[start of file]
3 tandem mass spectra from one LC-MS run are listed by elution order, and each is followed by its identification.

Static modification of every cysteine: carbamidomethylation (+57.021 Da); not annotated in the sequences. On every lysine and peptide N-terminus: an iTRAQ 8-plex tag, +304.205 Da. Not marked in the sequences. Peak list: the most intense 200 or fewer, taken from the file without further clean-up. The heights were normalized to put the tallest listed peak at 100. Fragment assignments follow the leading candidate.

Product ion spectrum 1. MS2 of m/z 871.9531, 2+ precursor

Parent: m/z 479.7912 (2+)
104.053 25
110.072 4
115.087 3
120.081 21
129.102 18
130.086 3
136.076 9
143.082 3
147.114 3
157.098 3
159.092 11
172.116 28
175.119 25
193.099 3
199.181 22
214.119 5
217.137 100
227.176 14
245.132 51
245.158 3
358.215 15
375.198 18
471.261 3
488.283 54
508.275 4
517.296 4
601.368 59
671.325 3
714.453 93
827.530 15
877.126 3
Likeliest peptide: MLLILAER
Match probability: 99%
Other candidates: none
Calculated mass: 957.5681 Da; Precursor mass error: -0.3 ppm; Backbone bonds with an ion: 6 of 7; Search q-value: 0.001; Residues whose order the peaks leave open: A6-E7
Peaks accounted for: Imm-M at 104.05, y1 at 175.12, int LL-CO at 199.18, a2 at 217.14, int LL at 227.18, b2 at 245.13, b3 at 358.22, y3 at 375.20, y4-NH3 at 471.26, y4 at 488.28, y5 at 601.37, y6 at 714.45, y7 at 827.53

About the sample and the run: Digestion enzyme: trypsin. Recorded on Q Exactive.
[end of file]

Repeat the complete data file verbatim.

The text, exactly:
3 tandem mass spectra from one LC-MS run are listed by elution order, and each is followed by its identification.

Static modification of every cysteine: carbamidomethylation (+57.021 Da); not annotated in the sequences. On every lysine and peptide N-terminus: an iTRAQ 8-plex tag, +304.205 Da. Not marked in the sequences. Peak list: the most intense 200 or fewer, taken from the file without further clean-up. The heights were normalized to put the tallest listed peak at 100. Fragment assignments follow the leading candidate.

Product ion spectrum 1. MS2 of m/z 871.9531, 2+ precursor

Parent: m/z 479.7912 (2+)
104.053 25
110.072 4
115.087 3
120.081 21
129.102 18
130.086 3
136.076 9
143.082 3
147.114 3
157.098 3
159.092 11
172.116 28
175.119 25
193.099 3
199.181 22
214.119 5
217.137 100
227.176 14
245.132 51
245.158 3
358.215 15
375.198 18
471.261 3
488.283 54
508.275 4
517.296 4
601.368 59
671.325 3
714.453 93
827.530 15
877.126 3
Likeliest peptide: MLLILAER
Match probability: 99%
Other candidates: none
Calculated mass: 957.5681 Da; Precursor mass error: -0.3 ppm; Backbone bonds with an ion: 6 of 7; Search q-value: 0.001; Residues whose order the peaks leave open: A6-E7
Peaks accounted for: Imm-M at 104.05, y1 at 175.12, int LL-CO at 199.18, a2 at 217.14, int LL at 227.18, b2 at 245.13, b3 at 358.22, y3 at 375.20, y4-NH3 at 471.26, y4 at 488.28, y5 at 601.37, y6 at 714.45, y7 at 827.53

About the sample and the run: Digestion enzyme: trypsin. Recorded on Q Exactive.